Standing in a pile of damaged glass in northern Lebanon, a person heaved shovel-loads of shards — retrieved from Beirut after the huge explosion at its port — right into a red-hot furnace.
Melted down at a manufacturing facility within the second metropolis Tripoli, they re-emerged as molten glass able to be recycled into conventional slim-necked water jugs.
The August 4 port explosion ripped by numerous glass doorways and home windows when it laid waste to complete Beirut neighbourhoods, killing a minimum of 190 individuals and wounding hundreds extra.
Volunteers, non-governmental teams and entrepreneurs have tried to salvage a minimum of a part of the tonnes of glass that littered the streets, a few of it by recycling at Wissam Hammoud’s household’s glass manufacturing facility.
“Here we have glass from the Beirut explosion,” mentioned Hammoud, deputy head on the United Glass Production Company (Uniglass), as a number of males sorted by a mound of shards outdoors the constructing.
“Organisations are bringing it to us so that we can remanufacture it,” mentioned the 24-year-old.
As staff washed and stacked jars behind him, Hammoud mentioned between 20 and 22 tonnes of glass had been delivered to the manufacturing facility, a hive of rhythmic exercise centred across the furnace that burns at 900-1,200 levels Celsius (1,650-2,190 Fahrenheit).
Nearby, three males produced jars stamped out of a mildew in a rigorously choreographed sequence, whereas one other two dealt with the extra delicate technique of blowing and forming the normal Lebanese pitchers.
“We work 24 hours a day,” Hammoud mentioned. “We can’t stop because stopping costs too much money.”
– Helping native trade –
Ziad Abichaker, CEO of environmental engineering firm Cedar Environmental, has spearheaded a number of glass recycling initiatives in Lebanon.
In the primary days after the blast, he teamed up with civil-society organisations and a number of volunteers to give you a plan to maintain as a lot glass as attainable out of landfills already overburdened by a decades-old strong waste disaster.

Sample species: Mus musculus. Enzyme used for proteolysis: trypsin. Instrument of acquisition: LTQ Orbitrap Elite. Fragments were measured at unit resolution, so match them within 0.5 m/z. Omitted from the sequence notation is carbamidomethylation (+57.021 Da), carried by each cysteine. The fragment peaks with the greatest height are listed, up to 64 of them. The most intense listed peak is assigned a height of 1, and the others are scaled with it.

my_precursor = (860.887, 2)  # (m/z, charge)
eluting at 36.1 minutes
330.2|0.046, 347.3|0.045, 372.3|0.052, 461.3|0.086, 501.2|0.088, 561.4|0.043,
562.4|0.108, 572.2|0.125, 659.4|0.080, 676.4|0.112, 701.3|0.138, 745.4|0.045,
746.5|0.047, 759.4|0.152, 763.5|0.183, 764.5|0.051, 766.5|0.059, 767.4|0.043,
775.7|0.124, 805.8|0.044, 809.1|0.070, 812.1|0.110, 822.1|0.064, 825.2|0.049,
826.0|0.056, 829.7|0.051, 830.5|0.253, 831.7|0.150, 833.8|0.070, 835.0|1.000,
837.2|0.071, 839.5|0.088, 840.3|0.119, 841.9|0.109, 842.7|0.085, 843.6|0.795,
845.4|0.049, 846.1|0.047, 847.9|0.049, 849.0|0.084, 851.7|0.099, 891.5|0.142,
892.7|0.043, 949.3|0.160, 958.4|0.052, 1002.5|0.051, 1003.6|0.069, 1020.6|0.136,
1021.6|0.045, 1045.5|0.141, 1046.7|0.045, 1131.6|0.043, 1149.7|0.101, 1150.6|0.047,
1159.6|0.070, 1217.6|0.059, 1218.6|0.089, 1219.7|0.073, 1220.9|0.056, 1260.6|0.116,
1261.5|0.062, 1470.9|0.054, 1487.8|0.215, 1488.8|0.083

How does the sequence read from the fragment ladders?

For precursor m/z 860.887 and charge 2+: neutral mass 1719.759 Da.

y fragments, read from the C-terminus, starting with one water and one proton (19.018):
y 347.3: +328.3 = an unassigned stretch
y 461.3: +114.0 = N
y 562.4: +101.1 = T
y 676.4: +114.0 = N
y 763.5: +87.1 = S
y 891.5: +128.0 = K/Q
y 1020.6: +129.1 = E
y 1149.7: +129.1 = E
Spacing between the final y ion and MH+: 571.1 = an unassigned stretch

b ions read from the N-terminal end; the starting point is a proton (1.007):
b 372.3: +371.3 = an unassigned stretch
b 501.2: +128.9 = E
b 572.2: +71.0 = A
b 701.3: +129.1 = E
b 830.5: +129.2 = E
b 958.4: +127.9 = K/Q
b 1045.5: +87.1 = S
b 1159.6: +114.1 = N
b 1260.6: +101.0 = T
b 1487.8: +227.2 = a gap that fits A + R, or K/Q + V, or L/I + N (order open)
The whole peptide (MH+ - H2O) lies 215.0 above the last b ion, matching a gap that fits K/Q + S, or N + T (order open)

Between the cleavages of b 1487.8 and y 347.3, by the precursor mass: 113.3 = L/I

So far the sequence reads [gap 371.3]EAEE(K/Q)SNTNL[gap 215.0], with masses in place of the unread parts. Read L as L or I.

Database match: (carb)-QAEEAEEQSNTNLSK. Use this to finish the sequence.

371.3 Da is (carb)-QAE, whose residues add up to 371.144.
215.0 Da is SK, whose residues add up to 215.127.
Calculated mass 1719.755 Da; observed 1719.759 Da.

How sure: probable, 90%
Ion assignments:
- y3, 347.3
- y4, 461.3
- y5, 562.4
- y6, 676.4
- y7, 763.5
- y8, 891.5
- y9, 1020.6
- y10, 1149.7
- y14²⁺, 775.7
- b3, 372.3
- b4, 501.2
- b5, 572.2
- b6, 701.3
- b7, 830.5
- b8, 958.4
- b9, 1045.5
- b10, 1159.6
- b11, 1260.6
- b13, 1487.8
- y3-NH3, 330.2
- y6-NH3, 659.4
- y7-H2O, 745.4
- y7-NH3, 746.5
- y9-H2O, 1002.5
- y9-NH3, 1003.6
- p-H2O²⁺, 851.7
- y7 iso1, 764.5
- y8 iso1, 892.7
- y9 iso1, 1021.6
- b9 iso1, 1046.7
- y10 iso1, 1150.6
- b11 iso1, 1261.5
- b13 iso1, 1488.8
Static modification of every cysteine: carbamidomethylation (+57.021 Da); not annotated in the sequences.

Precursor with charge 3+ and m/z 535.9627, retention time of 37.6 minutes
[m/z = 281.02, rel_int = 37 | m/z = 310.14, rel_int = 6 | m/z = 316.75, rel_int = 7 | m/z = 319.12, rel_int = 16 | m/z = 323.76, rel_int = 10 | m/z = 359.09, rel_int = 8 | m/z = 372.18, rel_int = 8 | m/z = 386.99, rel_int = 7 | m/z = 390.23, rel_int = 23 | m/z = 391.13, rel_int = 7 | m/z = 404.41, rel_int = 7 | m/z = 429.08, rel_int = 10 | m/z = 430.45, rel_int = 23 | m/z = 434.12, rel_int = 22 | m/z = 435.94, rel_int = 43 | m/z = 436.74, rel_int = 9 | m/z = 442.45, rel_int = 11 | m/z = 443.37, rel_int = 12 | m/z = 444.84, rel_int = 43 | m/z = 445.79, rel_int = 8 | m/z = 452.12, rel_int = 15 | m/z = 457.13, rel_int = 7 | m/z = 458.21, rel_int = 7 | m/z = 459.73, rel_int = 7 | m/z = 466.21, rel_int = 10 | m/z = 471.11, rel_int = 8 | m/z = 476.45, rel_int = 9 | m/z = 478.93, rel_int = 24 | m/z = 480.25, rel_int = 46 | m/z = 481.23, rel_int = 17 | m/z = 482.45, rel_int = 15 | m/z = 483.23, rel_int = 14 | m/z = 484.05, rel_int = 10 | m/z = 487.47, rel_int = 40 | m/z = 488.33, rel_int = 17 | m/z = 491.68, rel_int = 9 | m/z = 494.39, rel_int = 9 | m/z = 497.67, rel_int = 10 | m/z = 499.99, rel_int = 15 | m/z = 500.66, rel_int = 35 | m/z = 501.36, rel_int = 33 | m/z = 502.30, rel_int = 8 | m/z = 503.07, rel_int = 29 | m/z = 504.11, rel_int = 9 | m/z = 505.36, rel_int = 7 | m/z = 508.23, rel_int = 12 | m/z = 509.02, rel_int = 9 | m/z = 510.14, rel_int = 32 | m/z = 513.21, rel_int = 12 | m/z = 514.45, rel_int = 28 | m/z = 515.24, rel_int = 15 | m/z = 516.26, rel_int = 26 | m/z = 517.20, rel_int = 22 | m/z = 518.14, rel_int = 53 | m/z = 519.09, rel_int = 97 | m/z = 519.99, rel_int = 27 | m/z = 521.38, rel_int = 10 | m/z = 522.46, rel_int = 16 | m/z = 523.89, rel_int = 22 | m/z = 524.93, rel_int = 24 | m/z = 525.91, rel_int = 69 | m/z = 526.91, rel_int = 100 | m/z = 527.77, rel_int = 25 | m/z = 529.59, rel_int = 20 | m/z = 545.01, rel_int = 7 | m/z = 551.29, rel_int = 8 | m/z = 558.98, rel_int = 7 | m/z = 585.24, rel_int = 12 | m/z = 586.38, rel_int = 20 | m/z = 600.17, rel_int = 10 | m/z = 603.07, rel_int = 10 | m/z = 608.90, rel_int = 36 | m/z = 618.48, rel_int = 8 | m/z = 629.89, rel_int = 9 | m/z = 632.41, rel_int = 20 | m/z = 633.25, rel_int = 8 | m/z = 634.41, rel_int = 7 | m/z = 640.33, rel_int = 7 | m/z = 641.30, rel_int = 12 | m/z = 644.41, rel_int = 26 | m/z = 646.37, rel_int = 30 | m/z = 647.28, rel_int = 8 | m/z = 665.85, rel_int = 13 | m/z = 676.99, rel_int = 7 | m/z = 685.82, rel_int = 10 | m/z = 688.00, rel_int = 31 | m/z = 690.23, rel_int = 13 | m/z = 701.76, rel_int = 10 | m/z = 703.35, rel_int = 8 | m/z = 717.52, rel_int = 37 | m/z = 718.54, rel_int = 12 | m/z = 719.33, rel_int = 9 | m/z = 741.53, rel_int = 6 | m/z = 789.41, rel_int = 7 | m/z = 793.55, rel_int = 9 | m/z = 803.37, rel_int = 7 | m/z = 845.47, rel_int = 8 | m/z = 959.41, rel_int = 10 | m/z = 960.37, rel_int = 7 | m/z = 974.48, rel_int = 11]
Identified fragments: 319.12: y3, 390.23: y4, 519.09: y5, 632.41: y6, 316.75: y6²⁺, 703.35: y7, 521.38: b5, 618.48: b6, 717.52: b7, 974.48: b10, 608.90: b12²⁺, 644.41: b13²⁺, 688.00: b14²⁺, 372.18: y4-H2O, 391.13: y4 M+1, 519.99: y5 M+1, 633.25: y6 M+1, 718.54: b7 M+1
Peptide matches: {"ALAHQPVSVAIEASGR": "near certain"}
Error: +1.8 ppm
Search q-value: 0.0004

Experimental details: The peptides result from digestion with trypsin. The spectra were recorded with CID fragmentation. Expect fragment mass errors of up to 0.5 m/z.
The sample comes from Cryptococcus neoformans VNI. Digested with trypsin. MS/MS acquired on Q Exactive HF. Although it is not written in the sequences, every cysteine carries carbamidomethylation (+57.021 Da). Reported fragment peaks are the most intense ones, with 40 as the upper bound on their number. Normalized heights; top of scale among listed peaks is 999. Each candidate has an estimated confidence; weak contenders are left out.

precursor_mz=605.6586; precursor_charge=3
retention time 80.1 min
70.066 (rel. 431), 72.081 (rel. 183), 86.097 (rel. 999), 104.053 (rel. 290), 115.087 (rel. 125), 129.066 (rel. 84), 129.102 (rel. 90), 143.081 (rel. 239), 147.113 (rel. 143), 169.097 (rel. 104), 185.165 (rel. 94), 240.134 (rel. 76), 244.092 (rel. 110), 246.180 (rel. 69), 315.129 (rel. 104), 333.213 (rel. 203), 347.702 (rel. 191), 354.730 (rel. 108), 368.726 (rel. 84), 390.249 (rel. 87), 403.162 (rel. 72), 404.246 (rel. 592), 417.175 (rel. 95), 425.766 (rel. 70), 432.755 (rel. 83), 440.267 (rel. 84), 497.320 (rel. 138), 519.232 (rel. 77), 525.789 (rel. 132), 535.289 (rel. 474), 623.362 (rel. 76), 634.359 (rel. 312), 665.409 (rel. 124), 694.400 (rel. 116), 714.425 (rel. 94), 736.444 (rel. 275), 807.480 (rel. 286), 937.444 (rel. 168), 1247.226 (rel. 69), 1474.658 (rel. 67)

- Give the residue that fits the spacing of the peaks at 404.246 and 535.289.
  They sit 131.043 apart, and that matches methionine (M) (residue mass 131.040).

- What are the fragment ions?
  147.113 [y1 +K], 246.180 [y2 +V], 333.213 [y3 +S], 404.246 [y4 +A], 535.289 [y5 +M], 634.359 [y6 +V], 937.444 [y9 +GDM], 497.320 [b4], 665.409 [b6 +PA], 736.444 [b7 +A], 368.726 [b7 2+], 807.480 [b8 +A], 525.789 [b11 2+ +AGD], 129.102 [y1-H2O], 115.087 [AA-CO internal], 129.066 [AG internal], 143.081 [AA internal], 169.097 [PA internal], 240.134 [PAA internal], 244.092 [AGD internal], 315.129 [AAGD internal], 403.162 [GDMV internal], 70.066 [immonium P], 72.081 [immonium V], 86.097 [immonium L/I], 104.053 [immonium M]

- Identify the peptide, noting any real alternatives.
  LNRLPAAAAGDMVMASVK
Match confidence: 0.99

“We decided that at least part of the shattered glass… our local industries should benefit from as a raw material,” Abichaker instructed AFP.
“We’re diverting glass from ending up in the landfill, we’re supplying our local industries with free raw material,” he added.
According to him, greater than 5,000 tonnes of glass was shattered by the explosion.
From mid-August to September 2, nearly 58 tonnes had been despatched for reuse at Uniglass and Koub/Golden Glass in Tripoli.
Abichaker mentioned he hoped, with funding, to convey the full to 250 tonnes.
– ‘Tip of the iceberg’ –
At the volunteer hub dubbed the Base Camp in Beirut’s hard-hit Mar Mikhael district, younger women and men kitted out with sturdy footwear, masks and heavy gloves kind the glass, pulling bits of detritus out of the piled shards below a scorching solar.
Anthony Abdel Karim, who months earlier than the blast had launched an upcycling glass venture referred to as Annine Fadye or “Empty Bottle” in Arabic, coordinates the operations.
We have “mountains of waste that are piling up in Beirut, they’re mixed with everything. Glass and rubble and metal are mixed with organic waste… and this is not healthy,” he mentioned.
“We don’t have proper recycling in Lebanon.”
Abdel Karim was drawn to recycling glass after seeing enormous numbers of bottles being thrown out whereas working in occasions administration in Beirut’s nightlife, one of many metropolis’s calling playing cards first quieted by the pandemic and financial disaster, and now battered by the blast.
Glass from the explosion poses totally different challenges from bottles, as a lot of it’s soiled, so the initiative focuses on gathering glass from inside properties and different buildings, organising a hotline the place individuals can request pickup.
Abdel Karim mentioned they intention to search out different methods of recycling the glass that isn’t appropriate to ship to Tripoli, presumably by crushing it for use in cement or different supplies.
“This is the tip of the iceberg,” he mentioned, noting only a fraction of the glass to date had been collected and repurposed.
“It needs a lot of time, we know that.”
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